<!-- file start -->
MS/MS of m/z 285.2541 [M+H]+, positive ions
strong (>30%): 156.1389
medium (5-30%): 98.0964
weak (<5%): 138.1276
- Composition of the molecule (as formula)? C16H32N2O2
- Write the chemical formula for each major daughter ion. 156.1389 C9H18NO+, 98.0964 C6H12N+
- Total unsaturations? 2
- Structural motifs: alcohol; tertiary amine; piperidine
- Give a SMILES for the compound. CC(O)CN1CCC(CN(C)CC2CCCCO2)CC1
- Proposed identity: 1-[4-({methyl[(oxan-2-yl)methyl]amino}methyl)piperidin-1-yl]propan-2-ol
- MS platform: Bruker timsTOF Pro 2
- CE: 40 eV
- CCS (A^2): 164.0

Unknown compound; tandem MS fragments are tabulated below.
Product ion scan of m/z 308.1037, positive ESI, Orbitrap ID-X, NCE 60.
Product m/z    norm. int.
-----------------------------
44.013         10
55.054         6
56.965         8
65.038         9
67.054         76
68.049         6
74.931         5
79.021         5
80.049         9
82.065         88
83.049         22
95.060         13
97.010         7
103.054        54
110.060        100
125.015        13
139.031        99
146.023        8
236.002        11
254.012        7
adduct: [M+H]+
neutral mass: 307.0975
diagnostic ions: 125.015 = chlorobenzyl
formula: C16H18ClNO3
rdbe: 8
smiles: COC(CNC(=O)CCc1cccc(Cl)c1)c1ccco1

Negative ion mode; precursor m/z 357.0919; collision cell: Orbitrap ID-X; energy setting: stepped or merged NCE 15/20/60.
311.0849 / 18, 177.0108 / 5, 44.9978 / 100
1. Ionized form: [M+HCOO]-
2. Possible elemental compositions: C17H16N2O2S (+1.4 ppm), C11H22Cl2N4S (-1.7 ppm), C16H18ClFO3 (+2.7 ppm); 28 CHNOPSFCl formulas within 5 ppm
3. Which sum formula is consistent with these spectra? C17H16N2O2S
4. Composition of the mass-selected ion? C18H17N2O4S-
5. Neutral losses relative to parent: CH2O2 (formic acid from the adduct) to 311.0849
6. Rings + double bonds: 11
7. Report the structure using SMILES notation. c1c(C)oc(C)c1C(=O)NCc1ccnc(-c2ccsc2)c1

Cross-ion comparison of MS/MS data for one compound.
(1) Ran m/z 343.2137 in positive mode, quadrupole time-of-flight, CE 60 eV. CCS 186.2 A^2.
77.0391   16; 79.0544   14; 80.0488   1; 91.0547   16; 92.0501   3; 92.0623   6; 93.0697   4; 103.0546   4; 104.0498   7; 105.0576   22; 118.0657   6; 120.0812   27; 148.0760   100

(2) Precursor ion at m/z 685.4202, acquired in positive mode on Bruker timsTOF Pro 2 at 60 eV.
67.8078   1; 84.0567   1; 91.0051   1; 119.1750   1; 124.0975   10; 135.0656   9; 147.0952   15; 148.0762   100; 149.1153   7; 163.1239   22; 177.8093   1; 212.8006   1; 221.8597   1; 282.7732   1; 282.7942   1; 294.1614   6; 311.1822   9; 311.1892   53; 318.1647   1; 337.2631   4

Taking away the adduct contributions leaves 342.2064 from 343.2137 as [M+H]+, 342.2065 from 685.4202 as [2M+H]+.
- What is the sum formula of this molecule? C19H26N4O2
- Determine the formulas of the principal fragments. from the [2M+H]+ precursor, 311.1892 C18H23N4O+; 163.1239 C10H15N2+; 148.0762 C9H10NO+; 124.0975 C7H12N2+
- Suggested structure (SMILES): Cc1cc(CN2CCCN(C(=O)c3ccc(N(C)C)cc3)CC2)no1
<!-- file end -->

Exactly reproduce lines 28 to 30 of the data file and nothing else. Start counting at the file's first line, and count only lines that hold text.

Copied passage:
83.049         22
95.060         13
97.010         7